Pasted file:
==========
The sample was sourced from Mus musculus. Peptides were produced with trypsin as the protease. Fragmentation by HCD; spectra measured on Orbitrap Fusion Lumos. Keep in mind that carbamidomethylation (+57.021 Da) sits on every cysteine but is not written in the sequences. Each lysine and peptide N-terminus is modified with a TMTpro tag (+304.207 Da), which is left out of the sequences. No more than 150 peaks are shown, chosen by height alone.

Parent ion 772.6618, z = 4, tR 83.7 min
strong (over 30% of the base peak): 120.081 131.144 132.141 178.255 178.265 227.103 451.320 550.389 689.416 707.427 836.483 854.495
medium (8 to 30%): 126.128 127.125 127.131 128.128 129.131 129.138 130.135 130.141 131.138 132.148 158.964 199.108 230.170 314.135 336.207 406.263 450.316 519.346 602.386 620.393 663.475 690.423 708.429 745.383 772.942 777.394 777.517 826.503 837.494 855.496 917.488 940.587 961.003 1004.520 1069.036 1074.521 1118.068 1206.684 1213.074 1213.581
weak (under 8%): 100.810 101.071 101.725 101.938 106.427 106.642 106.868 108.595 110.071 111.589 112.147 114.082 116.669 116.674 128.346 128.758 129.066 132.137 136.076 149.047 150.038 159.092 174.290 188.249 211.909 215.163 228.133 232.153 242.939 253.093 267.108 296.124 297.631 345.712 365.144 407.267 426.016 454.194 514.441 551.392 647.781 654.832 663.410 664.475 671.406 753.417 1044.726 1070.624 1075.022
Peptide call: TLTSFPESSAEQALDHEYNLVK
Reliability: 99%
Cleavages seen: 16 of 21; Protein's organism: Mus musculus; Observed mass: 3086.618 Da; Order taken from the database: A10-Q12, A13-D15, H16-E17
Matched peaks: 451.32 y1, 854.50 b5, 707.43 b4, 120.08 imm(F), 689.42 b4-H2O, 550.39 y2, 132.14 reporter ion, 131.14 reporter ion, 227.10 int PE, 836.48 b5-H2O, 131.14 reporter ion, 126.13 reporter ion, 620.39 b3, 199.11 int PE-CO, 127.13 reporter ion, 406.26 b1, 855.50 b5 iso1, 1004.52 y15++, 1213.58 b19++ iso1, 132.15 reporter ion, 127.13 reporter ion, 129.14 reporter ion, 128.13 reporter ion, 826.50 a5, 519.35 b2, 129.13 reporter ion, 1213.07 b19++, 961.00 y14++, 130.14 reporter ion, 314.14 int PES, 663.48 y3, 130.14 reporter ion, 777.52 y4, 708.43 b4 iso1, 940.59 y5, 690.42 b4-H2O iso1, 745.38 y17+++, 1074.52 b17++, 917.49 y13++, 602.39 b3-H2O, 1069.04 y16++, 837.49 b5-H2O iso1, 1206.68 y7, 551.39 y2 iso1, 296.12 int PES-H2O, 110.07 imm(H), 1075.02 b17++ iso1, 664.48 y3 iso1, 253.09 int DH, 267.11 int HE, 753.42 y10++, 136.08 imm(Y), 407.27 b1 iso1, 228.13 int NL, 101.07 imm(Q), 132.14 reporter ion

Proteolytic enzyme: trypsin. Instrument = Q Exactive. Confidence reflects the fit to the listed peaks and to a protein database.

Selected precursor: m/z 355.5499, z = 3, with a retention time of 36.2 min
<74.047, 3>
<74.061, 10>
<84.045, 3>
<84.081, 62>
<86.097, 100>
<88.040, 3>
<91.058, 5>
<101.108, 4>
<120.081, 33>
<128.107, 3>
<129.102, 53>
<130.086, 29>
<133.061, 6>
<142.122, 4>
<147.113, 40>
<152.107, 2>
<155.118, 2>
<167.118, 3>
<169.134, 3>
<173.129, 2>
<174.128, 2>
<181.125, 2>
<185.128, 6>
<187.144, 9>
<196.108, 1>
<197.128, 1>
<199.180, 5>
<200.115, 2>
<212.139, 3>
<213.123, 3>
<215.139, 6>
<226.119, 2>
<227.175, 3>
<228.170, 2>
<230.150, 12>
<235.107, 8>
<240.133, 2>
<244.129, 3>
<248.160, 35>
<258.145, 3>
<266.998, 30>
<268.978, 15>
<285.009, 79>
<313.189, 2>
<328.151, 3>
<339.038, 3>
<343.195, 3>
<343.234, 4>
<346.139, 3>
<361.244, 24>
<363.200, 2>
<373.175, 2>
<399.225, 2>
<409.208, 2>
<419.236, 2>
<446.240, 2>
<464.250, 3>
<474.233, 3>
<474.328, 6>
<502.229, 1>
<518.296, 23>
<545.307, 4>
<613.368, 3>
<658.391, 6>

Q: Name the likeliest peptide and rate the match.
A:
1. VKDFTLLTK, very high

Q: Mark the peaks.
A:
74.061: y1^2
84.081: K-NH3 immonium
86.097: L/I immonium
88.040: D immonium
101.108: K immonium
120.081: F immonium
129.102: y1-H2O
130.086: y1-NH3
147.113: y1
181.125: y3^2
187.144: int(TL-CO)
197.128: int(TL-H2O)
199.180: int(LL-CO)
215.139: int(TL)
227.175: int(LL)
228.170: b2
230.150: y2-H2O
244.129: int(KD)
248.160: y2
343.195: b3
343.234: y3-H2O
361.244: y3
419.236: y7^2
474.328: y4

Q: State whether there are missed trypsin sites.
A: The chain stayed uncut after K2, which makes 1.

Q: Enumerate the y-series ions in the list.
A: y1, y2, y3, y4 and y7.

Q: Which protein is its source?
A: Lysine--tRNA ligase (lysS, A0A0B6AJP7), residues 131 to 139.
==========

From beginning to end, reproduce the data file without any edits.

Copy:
The sample was sourced from Mus musculus. Peptides were produced with trypsin as the protease. Fragmentation by HCD; spectra measured on Orbitrap Fusion Lumos. Keep in mind that carbamidomethylation (+57.021 Da) sits on every cysteine but is not written in the sequences. Each lysine and peptide N-terminus is modified with a TMTpro tag (+304.207 Da), which is left out of the sequences. No more than 150 peaks are shown, chosen by height alone.

Parent ion 772.6618, z = 4, tR 83.7 min
strong (over 30% of the base peak): 120.081 131.144 132.141 178.255 178.265 227.103 451.320 550.389 689.416 707.427 836.483 854.495
medium (8 to 30%): 126.128 127.125 127.131 128.128 129.131 129.138 130.135 130.141 131.138 132.148 158.964 199.108 230.170 314.135 336.207 406.263 450.316 519.346 602.386 620.393 663.475 690.423 708.429 745.383 772.942 777.394 777.517 826.503 837.494 855.496 917.488 940.587 961.003 1004.520 1069.036 1074.521 1118.068 1206.684 1213.074 1213.581
weak (under 8%): 100.810 101.071 101.725 101.938 106.427 106.642 106.868 108.595 110.071 111.589 112.147 114.082 116.669 116.674 128.346 128.758 129.066 132.137 136.076 149.047 150.038 159.092 174.290 188.249 211.909 215.163 228.133 232.153 242.939 253.093 267.108 296.124 297.631 345.712 365.144 407.267 426.016 454.194 514.441 551.392 647.781 654.832 663.410 664.475 671.406 753.417 1044.726 1070.624 1075.022
Peptide call: TLTSFPESSAEQALDHEYNLVK
Reliability: 99%
Cleavages seen: 16 of 21; Protein's organism: Mus musculus; Observed mass: 3086.618 Da; Order taken from the database: A10-Q12, A13-D15, H16-E17
Matched peaks: 451.32 y1, 854.50 b5, 707.43 b4, 120.08 imm(F), 689.42 b4-H2O, 550.39 y2, 132.14 reporter ion, 131.14 reporter ion, 227.10 int PE, 836.48 b5-H2O, 131.14 reporter ion, 126.13 reporter ion, 620.39 b3, 199.11 int PE-CO, 127.13 reporter ion, 406.26 b1, 855.50 b5 iso1, 1004.52 y15++, 1213.58 b19++ iso1, 132.15 reporter ion, 127.13 reporter ion, 129.14 reporter ion, 128.13 reporter ion, 826.50 a5, 519.35 b2, 129.13 reporter ion, 1213.07 b19++, 961.00 y14++, 130.14 reporter ion, 314.14 int PES, 663.48 y3, 130.14 reporter ion, 777.52 y4, 708.43 b4 iso1, 940.59 y5, 690.42 b4-H2O iso1, 745.38 y17+++, 1074.52 b17++, 917.49 y13++, 602.39 b3-H2O, 1069.04 y16++, 837.49 b5-H2O iso1, 1206.68 y7, 551.39 y2 iso1, 296.12 int PES-H2O, 110.07 imm(H), 1075.02 b17++ iso1, 664.48 y3 iso1, 253.09 int DH, 267.11 int HE, 753.42 y10++, 136.08 imm(Y), 407.27 b1 iso1, 228.13 int NL, 101.07 imm(Q), 132.14 reporter ion

Proteolytic enzyme: trypsin. Instrument = Q Exactive. Confidence reflects the fit to the listed peaks and to a protein database.

Selected precursor: m/z 355.5499, z = 3, with a retention time of 36.2 min
<74.047, 3>
<74.061, 10>
<84.045, 3>
<84.081, 62>
<86.097, 100>
<88.040, 3>
<91.058, 5>
<101.108, 4>
<120.081, 33>
<128.107, 3>
<129.102, 53>
<130.086, 29>
<133.061, 6>
<142.122, 4>
<147.113, 40>
<152.107, 2>
<155.118, 2>
<167.118, 3>
<169.134, 3>
<173.129, 2>
<174.128, 2>
<181.125, 2>
<185.128, 6>
<187.144, 9>
<196.108, 1>
<197.128, 1>
<199.180, 5>
<200.115, 2>
<212.139, 3>
<213.123, 3>
<215.139, 6>
<226.119, 2>
<227.175, 3>
<228.170, 2>
<230.150, 12>
<235.107, 8>
<240.133, 2>
<244.129, 3>
<248.160, 35>
<258.145, 3>
<266.998, 30>
<268.978, 15>
<285.009, 79>
<313.189, 2>
<328.151, 3>
<339.038, 3>
<343.195, 3>
<343.234, 4>
<346.139, 3>
<361.244, 24>
<363.200, 2>
<373.175, 2>
<399.225, 2>
<409.208, 2>
<419.236, 2>
<446.240, 2>
<464.250, 3>
<474.233, 3>
<474.328, 6>
<502.229, 1>
<518.296, 23>
<545.307, 4>
<613.368, 3>
<658.391, 6>

Q: Name the likeliest peptide and rate the match.
A:
1. VKDFTLLTK, very high

Q: Mark the peaks.
A:
74.061: y1^2
84.081: K-NH3 immonium
86.097: L/I immonium
88.040: D immonium
101.108: K immonium
120.081: F immonium
129.102: y1-H2O
130.086: y1-NH3
147.113: y1
181.125: y3^2
187.144: int(TL-CO)
197.128: int(TL-H2O)
199.180: int(LL-CO)
215.139: int(TL)
227.175: int(LL)
228.170: b2
230.150: y2-H2O
244.129: int(KD)
248.160: y2
343.195: b3
343.234: y3-H2O
361.244: y3
419.236: y7^2
474.328: y4

Q: State whether there are missed trypsin sites.
A: The chain stayed uncut after K2, which makes 1.

Q: Enumerate the y-series ions in the list.
A: y1, y2, y3, y4 and y7.

Q: Which protein is its source?
A: Lysine--tRNA ligase (lysS, A0A0B6AJP7), residues 131 to 139.